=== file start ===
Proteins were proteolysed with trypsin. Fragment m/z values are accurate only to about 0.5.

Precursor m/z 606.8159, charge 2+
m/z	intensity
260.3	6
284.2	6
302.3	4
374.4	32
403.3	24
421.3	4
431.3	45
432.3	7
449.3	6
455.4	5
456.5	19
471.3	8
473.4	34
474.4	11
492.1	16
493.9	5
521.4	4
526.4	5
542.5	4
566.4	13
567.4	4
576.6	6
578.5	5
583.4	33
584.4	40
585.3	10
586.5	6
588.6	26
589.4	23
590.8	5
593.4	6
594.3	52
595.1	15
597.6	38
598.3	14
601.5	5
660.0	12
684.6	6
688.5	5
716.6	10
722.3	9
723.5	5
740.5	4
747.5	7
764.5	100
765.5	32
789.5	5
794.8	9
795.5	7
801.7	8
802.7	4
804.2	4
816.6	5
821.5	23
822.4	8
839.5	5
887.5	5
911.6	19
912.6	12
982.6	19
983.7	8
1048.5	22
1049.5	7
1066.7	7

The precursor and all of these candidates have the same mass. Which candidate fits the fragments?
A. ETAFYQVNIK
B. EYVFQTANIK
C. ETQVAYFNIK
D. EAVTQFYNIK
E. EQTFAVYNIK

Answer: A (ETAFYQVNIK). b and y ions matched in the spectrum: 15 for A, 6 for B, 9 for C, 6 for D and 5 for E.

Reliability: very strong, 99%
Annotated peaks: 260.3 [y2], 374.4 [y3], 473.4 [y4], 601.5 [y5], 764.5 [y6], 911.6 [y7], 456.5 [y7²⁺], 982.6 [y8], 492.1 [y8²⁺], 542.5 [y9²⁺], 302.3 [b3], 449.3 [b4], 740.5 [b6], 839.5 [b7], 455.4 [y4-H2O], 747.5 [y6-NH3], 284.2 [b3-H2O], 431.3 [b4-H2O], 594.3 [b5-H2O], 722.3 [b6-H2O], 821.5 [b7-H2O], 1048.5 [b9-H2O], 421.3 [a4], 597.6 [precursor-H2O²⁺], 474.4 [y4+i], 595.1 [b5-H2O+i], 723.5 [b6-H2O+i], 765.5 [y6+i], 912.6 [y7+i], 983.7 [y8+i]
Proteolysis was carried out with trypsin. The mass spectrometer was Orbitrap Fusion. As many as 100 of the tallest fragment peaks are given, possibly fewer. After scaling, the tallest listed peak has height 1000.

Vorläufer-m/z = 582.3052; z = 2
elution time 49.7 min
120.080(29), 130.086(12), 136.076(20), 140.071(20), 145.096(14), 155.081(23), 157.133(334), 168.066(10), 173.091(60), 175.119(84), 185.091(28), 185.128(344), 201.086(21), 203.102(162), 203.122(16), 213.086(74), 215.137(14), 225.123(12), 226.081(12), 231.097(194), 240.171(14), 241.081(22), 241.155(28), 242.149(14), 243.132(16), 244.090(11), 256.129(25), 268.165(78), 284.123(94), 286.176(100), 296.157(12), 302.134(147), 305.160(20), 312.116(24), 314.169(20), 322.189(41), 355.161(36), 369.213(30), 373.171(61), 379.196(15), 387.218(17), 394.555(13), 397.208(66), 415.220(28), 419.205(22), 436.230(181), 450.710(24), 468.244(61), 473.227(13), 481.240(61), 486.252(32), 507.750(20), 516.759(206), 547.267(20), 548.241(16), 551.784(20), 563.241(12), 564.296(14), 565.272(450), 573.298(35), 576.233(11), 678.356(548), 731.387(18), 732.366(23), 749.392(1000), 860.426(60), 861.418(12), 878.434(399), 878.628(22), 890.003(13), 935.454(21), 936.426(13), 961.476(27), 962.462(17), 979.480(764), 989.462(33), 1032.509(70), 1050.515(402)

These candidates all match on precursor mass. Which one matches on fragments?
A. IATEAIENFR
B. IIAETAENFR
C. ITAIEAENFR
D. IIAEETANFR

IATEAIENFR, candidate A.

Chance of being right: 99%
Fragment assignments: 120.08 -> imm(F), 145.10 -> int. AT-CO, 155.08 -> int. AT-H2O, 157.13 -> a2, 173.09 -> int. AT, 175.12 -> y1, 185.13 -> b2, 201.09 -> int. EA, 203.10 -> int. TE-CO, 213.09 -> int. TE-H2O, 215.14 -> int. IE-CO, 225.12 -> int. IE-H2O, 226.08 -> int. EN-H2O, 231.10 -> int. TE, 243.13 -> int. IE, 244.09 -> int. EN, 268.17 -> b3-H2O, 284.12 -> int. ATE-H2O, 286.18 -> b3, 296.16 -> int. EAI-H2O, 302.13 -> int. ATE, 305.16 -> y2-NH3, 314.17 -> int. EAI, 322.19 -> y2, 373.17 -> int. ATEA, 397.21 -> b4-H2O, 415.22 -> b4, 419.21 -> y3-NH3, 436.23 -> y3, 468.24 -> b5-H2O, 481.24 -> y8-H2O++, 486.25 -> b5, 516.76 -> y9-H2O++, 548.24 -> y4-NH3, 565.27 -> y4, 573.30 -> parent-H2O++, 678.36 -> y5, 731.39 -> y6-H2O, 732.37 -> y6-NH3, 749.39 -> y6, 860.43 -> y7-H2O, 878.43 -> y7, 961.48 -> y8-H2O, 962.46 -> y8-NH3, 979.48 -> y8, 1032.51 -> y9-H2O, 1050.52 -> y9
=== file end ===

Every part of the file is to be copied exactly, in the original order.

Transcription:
Proteins were proteolysed with trypsin. Fragment m/z values are accurate only to about 0.5.

Precursor m/z 606.8159, charge 2+
m/z	intensity
260.3	6
284.2	6
302.3	4
374.4	32
403.3	24
421.3	4
431.3	45
432.3	7
449.3	6
455.4	5
456.5	19
471.3	8
473.4	34
474.4	11
492.1	16
493.9	5
521.4	4
526.4	5
542.5	4
566.4	13
567.4	4
576.6	6
578.5	5
583.4	33
584.4	40
585.3	10
586.5	6
588.6	26
589.4	23
590.8	5
593.4	6
594.3	52
595.1	15
597.6	38
598.3	14
601.5	5
660.0	12
684.6	6
688.5	5
716.6	10
722.3	9
723.5	5
740.5	4
747.5	7
764.5	100
765.5	32
789.5	5
794.8	9
795.5	7
801.7	8
802.7	4
804.2	4
816.6	5
821.5	23
822.4	8
839.5	5
887.5	5
911.6	19
912.6	12
982.6	19
983.7	8
1048.5	22
1049.5	7
1066.7	7

The precursor and all of these candidates have the same mass. Which candidate fits the fragments?
A. ETAFYQVNIK
B. EYVFQTANIK
C. ETQVAYFNIK
D. EAVTQFYNIK
E. EQTFAVYNIK

Answer: A (ETAFYQVNIK). b and y ions matched in the spectrum: 15 for A, 6 for B, 9 for C, 6 for D and 5 for E.

Reliability: very strong, 99%
Annotated peaks: 260.3 [y2], 374.4 [y3], 473.4 [y4], 601.5 [y5], 764.5 [y6], 911.6 [y7], 456.5 [y7²⁺], 982.6 [y8], 492.1 [y8²⁺], 542.5 [y9²⁺], 302.3 [b3], 449.3 [b4], 740.5 [b6], 839.5 [b7], 455.4 [y4-H2O], 747.5 [y6-NH3], 284.2 [b3-H2O], 431.3 [b4-H2O], 594.3 [b5-H2O], 722.3 [b6-H2O], 821.5 [b7-H2O], 1048.5 [b9-H2O], 421.3 [a4], 597.6 [precursor-H2O²⁺], 474.4 [y4+i], 595.1 [b5-H2O+i], 723.5 [b6-H2O+i], 765.5 [y6+i], 912.6 [y7+i], 983.7 [y8+i]
Proteolysis was carried out with trypsin. The mass spectrometer was Orbitrap Fusion. As many as 100 of the tallest fragment peaks are given, possibly fewer. After scaling, the tallest listed peak has height 1000.

Vorläufer-m/z = 582.3052; z = 2
elution time 49.7 min
120.080(29), 130.086(12), 136.076(20), 140.071(20), 145.096(14), 155.081(23), 157.133(334), 168.066(10), 173.091(60), 175.119(84), 185.091(28), 185.128(344), 201.086(21), 203.102(162), 203.122(16), 213.086(74), 215.137(14), 225.123(12), 226.081(12), 231.097(194), 240.171(14), 241.081(22), 241.155(28), 242.149(14), 243.132(16), 244.090(11), 256.129(25), 268.165(78), 284.123(94), 286.176(100), 296.157(12), 302.134(147), 305.160(20), 312.116(24), 314.169(20), 322.189(41), 355.161(36), 369.213(30), 373.171(61), 379.196(15), 387.218(17), 394.555(13), 397.208(66), 415.220(28), 419.205(22), 436.230(181), 450.710(24), 468.244(61), 473.227(13), 481.240(61), 486.252(32), 507.750(20), 516.759(206), 547.267(20), 548.241(16), 551.784(20), 563.241(12), 564.296(14), 565.272(450), 573.298(35), 576.233(11), 678.356(548), 731.387(18), 732.366(23), 749.392(1000), 860.426(60), 861.418(12), 878.434(399), 878.628(22), 890.003(13), 935.454(21), 936.426(13), 961.476(27), 962.462(17), 979.480(764), 989.462(33), 1032.509(70), 1050.515(402)

These candidates all match on precursor mass. Which one matches on fragments?
A. IATEAIENFR
B. IIAETAENFR
C. ITAIEAENFR
D. IIAEETANFR

IATEAIENFR, candidate A.

Chance of being right: 99%
Fragment assignments: 120.08 -> imm(F), 145.10 -> int. AT-CO, 155.08 -> int. AT-H2O, 157.13 -> a2, 173.09 -> int. AT, 175.12 -> y1, 185.13 -> b2, 201.09 -> int. EA, 203.10 -> int. TE-CO, 213.09 -> int. TE-H2O, 215.14 -> int. IE-CO, 225.12 -> int. IE-H2O, 226.08 -> int. EN-H2O, 231.10 -> int. TE, 243.13 -> int. IE, 244.09 -> int. EN, 268.17 -> b3-H2O, 284.12 -> int. ATE-H2O, 286.18 -> b3, 296.16 -> int. EAI-H2O, 302.13 -> int. ATE, 305.16 -> y2-NH3, 314.17 -> int. EAI, 322.19 -> y2, 373.17 -> int. ATEA, 397.21 -> b4-H2O, 415.22 -> b4, 419.21 -> y3-NH3, 436.23 -> y3, 468.24 -> b5-H2O, 481.24 -> y8-H2O++, 486.25 -> b5, 516.76 -> y9-H2O++, 548.24 -> y4-NH3, 565.27 -> y4, 573.30 -> parent-H2O++, 678.36 -> y5, 731.39 -> y6-H2O, 732.37 -> y6-NH3, 749.39 -> y6, 860.43 -> y7-H2O, 878.43 -> y7, 961.48 -> y8-H2O, 962.46 -> y8-NH3, 979.48 -> y8, 1032.51 -> y9-H2O, 1050.52 -> y9